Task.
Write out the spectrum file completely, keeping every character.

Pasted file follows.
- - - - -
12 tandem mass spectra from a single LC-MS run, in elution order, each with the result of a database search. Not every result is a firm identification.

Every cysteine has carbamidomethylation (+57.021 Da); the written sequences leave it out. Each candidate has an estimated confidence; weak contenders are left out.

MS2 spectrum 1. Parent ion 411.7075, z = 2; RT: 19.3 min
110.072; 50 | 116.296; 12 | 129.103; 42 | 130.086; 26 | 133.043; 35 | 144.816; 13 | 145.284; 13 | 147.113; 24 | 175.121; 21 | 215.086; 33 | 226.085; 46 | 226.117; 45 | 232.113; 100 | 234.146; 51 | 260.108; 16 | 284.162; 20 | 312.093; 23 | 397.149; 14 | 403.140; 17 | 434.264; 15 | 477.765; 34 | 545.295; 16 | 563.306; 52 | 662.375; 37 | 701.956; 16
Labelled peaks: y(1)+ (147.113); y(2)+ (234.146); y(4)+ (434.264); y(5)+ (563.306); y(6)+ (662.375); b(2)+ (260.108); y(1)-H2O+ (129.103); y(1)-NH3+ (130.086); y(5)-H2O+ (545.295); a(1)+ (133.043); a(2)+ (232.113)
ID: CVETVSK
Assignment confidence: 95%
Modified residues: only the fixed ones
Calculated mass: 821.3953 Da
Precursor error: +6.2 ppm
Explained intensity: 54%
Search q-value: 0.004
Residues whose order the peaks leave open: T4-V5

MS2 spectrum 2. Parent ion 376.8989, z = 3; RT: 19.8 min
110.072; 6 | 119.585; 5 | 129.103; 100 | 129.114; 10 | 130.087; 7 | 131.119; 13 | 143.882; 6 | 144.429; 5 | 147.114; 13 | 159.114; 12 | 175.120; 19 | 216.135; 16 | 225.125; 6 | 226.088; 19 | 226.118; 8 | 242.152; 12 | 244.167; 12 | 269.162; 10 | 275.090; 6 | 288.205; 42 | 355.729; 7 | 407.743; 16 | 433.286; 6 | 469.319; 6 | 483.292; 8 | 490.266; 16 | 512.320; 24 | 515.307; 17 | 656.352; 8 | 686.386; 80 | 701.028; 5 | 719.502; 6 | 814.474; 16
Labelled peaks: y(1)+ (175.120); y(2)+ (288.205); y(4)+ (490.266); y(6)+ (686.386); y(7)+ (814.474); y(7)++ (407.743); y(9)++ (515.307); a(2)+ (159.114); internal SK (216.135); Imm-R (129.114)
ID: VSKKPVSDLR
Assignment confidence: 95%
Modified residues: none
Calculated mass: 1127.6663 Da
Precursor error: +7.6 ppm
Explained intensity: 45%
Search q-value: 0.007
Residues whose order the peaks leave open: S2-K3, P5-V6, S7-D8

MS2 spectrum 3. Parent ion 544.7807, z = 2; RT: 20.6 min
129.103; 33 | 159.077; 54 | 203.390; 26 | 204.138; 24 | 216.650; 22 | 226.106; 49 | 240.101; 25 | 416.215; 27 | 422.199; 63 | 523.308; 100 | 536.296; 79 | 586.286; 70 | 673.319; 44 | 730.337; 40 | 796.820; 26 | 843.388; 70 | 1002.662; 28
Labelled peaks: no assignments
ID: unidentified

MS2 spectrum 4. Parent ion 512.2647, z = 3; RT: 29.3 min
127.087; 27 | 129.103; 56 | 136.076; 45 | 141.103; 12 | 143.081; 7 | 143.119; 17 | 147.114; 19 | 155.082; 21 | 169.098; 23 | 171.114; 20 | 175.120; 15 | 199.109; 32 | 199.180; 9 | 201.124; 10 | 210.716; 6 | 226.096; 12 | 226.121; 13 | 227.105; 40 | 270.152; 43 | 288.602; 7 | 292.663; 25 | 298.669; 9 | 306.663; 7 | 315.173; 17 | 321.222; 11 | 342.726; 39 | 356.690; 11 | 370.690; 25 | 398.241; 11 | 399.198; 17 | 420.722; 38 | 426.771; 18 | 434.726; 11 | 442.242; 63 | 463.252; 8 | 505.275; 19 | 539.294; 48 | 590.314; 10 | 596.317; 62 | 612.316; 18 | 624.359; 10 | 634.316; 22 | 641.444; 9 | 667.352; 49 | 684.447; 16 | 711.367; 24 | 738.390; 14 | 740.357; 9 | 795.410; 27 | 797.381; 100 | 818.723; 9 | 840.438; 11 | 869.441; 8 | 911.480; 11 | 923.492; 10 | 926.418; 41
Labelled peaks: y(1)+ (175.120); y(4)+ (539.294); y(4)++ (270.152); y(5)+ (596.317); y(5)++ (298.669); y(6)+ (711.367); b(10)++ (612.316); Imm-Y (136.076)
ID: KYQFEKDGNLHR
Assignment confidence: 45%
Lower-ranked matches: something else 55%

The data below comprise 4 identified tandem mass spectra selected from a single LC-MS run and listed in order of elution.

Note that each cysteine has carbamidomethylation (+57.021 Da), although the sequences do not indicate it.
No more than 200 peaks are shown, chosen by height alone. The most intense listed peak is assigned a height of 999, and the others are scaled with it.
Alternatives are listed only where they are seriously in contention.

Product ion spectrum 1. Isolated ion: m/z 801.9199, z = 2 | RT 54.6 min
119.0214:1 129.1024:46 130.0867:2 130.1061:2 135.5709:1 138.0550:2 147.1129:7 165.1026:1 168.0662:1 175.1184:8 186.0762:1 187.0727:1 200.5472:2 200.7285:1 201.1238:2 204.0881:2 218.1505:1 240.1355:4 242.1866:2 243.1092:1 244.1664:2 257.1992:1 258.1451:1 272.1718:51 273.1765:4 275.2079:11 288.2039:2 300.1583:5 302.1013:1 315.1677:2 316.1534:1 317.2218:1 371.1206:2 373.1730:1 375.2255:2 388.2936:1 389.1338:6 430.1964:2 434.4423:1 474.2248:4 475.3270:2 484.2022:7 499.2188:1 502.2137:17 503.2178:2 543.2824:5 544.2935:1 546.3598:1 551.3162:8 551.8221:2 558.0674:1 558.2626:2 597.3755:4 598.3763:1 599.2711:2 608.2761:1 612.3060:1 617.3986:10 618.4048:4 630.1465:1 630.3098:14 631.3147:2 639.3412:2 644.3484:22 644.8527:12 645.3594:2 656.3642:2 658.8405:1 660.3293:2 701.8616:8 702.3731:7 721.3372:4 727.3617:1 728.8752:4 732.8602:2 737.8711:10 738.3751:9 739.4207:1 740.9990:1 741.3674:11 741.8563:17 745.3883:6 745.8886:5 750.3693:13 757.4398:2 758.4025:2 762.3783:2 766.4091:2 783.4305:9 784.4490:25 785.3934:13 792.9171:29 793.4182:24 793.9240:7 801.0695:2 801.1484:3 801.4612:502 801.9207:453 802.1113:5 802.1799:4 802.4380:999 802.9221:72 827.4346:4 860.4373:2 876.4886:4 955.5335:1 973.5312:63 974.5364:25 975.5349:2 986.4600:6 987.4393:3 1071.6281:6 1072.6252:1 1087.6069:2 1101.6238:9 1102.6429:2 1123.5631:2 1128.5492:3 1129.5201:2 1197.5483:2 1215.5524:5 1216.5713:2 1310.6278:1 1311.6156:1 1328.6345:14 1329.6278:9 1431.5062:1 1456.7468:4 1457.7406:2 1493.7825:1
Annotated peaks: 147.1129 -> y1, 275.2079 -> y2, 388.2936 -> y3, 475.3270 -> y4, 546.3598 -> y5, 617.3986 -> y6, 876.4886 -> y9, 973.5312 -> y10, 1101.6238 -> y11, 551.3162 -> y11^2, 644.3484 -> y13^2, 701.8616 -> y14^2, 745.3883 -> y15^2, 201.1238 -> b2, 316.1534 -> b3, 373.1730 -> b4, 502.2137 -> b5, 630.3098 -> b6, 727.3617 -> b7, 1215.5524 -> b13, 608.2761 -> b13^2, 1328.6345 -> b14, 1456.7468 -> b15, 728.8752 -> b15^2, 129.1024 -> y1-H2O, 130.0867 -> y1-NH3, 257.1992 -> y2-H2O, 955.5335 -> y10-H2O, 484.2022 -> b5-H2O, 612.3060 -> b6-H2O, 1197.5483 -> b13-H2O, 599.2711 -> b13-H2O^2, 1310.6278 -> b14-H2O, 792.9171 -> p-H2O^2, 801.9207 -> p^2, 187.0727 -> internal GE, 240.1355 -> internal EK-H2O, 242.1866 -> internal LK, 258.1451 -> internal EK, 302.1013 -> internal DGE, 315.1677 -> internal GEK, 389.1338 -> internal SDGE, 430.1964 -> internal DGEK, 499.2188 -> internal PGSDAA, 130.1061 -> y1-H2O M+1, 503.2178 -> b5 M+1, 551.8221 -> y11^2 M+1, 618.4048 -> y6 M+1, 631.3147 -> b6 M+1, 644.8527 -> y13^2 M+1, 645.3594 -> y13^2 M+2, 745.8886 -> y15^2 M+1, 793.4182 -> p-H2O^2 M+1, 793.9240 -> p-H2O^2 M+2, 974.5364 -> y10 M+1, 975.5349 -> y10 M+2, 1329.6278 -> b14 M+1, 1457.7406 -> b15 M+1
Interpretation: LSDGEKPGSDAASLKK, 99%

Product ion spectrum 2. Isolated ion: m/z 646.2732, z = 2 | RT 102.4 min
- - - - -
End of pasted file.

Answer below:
12 tandem mass spectra from a single LC-MS run, in elution order, each with the result of a database search. Not every result is a firm identification.

Every cysteine has carbamidomethylation (+57.021 Da); the written sequences leave it out. Each candidate has an estimated confidence; weak contenders are left out.

MS2 spectrum 1. Parent ion 411.7075, z = 2; RT: 19.3 min
110.072; 50 | 116.296; 12 | 129.103; 42 | 130.086; 26 | 133.043; 35 | 144.816; 13 | 145.284; 13 | 147.113; 24 | 175.121; 21 | 215.086; 33 | 226.085; 46 | 226.117; 45 | 232.113; 100 | 234.146; 51 | 260.108; 16 | 284.162; 20 | 312.093; 23 | 397.149; 14 | 403.140; 17 | 434.264; 15 | 477.765; 34 | 545.295; 16 | 563.306; 52 | 662.375; 37 | 701.956; 16
Labelled peaks: y(1)+ (147.113); y(2)+ (234.146); y(4)+ (434.264); y(5)+ (563.306); y(6)+ (662.375); b(2)+ (260.108); y(1)-H2O+ (129.103); y(1)-NH3+ (130.086); y(5)-H2O+ (545.295); a(1)+ (133.043); a(2)+ (232.113)
ID: CVETVSK
Assignment confidence: 95%
Modified residues: only the fixed ones
Calculated mass: 821.3953 Da
Precursor error: +6.2 ppm
Explained intensity: 54%
Search q-value: 0.004
Residues whose order the peaks leave open: T4-V5

MS2 spectrum 2. Parent ion 376.8989, z = 3; RT: 19.8 min
110.072; 6 | 119.585; 5 | 129.103; 100 | 129.114; 10 | 130.087; 7 | 131.119; 13 | 143.882; 6 | 144.429; 5 | 147.114; 13 | 159.114; 12 | 175.120; 19 | 216.135; 16 | 225.125; 6 | 226.088; 19 | 226.118; 8 | 242.152; 12 | 244.167; 12 | 269.162; 10 | 275.090; 6 | 288.205; 42 | 355.729; 7 | 407.743; 16 | 433.286; 6 | 469.319; 6 | 483.292; 8 | 490.266; 16 | 512.320; 24 | 515.307; 17 | 656.352; 8 | 686.386; 80 | 701.028; 5 | 719.502; 6 | 814.474; 16
Labelled peaks: y(1)+ (175.120); y(2)+ (288.205); y(4)+ (490.266); y(6)+ (686.386); y(7)+ (814.474); y(7)++ (407.743); y(9)++ (515.307); a(2)+ (159.114); internal SK (216.135); Imm-R (129.114)
ID: VSKKPVSDLR
Assignment confidence: 95%
Modified residues: none
Calculated mass: 1127.6663 Da
Precursor error: +7.6 ppm
Explained intensity: 45%
Search q-value: 0.007
Residues whose order the peaks leave open: S2-K3, P5-V6, S7-D8

MS2 spectrum 3. Parent ion 544.7807, z = 2; RT: 20.6 min
129.103; 33 | 159.077; 54 | 203.390; 26 | 204.138; 24 | 216.650; 22 | 226.106; 49 | 240.101; 25 | 416.215; 27 | 422.199; 63 | 523.308; 100 | 536.296; 79 | 586.286; 70 | 673.319; 44 | 730.337; 40 | 796.820; 26 | 843.388; 70 | 1002.662; 28
Labelled peaks: no assignments
ID: unidentified

MS2 spectrum 4. Parent ion 512.2647, z = 3; RT: 29.3 min
127.087; 27 | 129.103; 56 | 136.076; 45 | 141.103; 12 | 143.081; 7 | 143.119; 17 | 147.114; 19 | 155.082; 21 | 169.098; 23 | 171.114; 20 | 175.120; 15 | 199.109; 32 | 199.180; 9 | 201.124; 10 | 210.716; 6 | 226.096; 12 | 226.121; 13 | 227.105; 40 | 270.152; 43 | 288.602; 7 | 292.663; 25 | 298.669; 9 | 306.663; 7 | 315.173; 17 | 321.222; 11 | 342.726; 39 | 356.690; 11 | 370.690; 25 | 398.241; 11 | 399.198; 17 | 420.722; 38 | 426.771; 18 | 434.726; 11 | 442.242; 63 | 463.252; 8 | 505.275; 19 | 539.294; 48 | 590.314; 10 | 596.317; 62 | 612.316; 18 | 624.359; 10 | 634.316; 22 | 641.444; 9 | 667.352; 49 | 684.447; 16 | 711.367; 24 | 738.390; 14 | 740.357; 9 | 795.410; 27 | 797.381; 100 | 818.723; 9 | 840.438; 11 | 869.441; 8 | 911.480; 11 | 923.492; 10 | 926.418; 41
Labelled peaks: y(1)+ (175.120); y(4)+ (539.294); y(4)++ (270.152); y(5)+ (596.317); y(5)++ (298.669); y(6)+ (711.367); b(10)++ (612.316); Imm-Y (136.076)
ID: KYQFEKDGNLHR
Assignment confidence: 45%
Lower-ranked matches: something else 55%

The data below comprise 4 identified tandem mass spectra selected from a single LC-MS run and listed in order of elution.

Note that each cysteine has carbamidomethylation (+57.021 Da), although the sequences do not indicate it.
No more than 200 peaks are shown, chosen by height alone. The most intense listed peak is assigned a height of 999, and the others are scaled with it.
Alternatives are listed only where they are seriously in contention.

Product ion spectrum 1. Isolated ion: m/z 801.9199, z = 2 | RT 54.6 min
119.0214:1 129.1024:46 130.0867:2 130.1061:2 135.5709:1 138.0550:2 147.1129:7 165.1026:1 168.0662:1 175.1184:8 186.0762:1 187.0727:1 200.5472:2 200.7285:1 201.1238:2 204.0881:2 218.1505:1 240.1355:4 242.1866:2 243.1092:1 244.1664:2 257.1992:1 258.1451:1 272.1718:51 273.1765:4 275.2079:11 288.2039:2 300.1583:5 302.1013:1 315.1677:2 316.1534:1 317.2218:1 371.1206:2 373.1730:1 375.2255:2 388.2936:1 389.1338:6 430.1964:2 434.4423:1 474.2248:4 475.3270:2 484.2022:7 499.2188:1 502.2137:17 503.2178:2 543.2824:5 544.2935:1 546.3598:1 551.3162:8 551.8221:2 558.0674:1 558.2626:2 597.3755:4 598.3763:1 599.2711:2 608.2761:1 612.3060:1 617.3986:10 618.4048:4 630.1465:1 630.3098:14 631.3147:2 639.3412:2 644.3484:22 644.8527:12 645.3594:2 656.3642:2 658.8405:1 660.3293:2 701.8616:8 702.3731:7 721.3372:4 727.3617:1 728.8752:4 732.8602:2 737.8711:10 738.3751:9 739.4207:1 740.9990:1 741.3674:11 741.8563:17 745.3883:6 745.8886:5 750.3693:13 757.4398:2 758.4025:2 762.3783:2 766.4091:2 783.4305:9 784.4490:25 785.3934:13 792.9171:29 793.4182:24 793.9240:7 801.0695:2 801.1484:3 801.4612:502 801.9207:453 802.1113:5 802.1799:4 802.4380:999 802.9221:72 827.4346:4 860.4373:2 876.4886:4 955.5335:1 973.5312:63 974.5364:25 975.5349:2 986.4600:6 987.4393:3 1071.6281:6 1072.6252:1 1087.6069:2 1101.6238:9 1102.6429:2 1123.5631:2 1128.5492:3 1129.5201:2 1197.5483:2 1215.5524:5 1216.5713:2 1310.6278:1 1311.6156:1 1328.6345:14 1329.6278:9 1431.5062:1 1456.7468:4 1457.7406:2 1493.7825:1
Annotated peaks: 147.1129 -> y1, 275.2079 -> y2, 388.2936 -> y3, 475.3270 -> y4, 546.3598 -> y5, 617.3986 -> y6, 876.4886 -> y9, 973.5312 -> y10, 1101.6238 -> y11, 551.3162 -> y11^2, 644.3484 -> y13^2, 701.8616 -> y14^2, 745.3883 -> y15^2, 201.1238 -> b2, 316.1534 -> b3, 373.1730 -> b4, 502.2137 -> b5, 630.3098 -> b6, 727.3617 -> b7, 1215.5524 -> b13, 608.2761 -> b13^2, 1328.6345 -> b14, 1456.7468 -> b15, 728.8752 -> b15^2, 129.1024 -> y1-H2O, 130.0867 -> y1-NH3, 257.1992 -> y2-H2O, 955.5335 -> y10-H2O, 484.2022 -> b5-H2O, 612.3060 -> b6-H2O, 1197.5483 -> b13-H2O, 599.2711 -> b13-H2O^2, 1310.6278 -> b14-H2O, 792.9171 -> p-H2O^2, 801.9207 -> p^2, 187.0727 -> internal GE, 240.1355 -> internal EK-H2O, 242.1866 -> internal LK, 258.1451 -> internal EK, 302.1013 -> internal DGE, 315.1677 -> internal GEK, 389.1338 -> internal SDGE, 430.1964 -> internal DGEK, 499.2188 -> internal PGSDAA, 130.1061 -> y1-H2O M+1, 503.2178 -> b5 M+1, 551.8221 -> y11^2 M+1, 618.4048 -> y6 M+1, 631.3147 -> b6 M+1, 644.8527 -> y13^2 M+1, 645.3594 -> y13^2 M+2, 745.8886 -> y15^2 M+1, 793.4182 -> p-H2O^2 M+1, 793.9240 -> p-H2O^2 M+2, 974.5364 -> y10 M+1, 975.5349 -> y10 M+2, 1329.6278 -> b14 M+1, 1457.7406 -> b15 M+1
Interpretation: LSDGEKPGSDAASLKK, 99%

Product ion spectrum 2. Isolated ion: m/z 646.2732, z = 2 | RT 102.4 min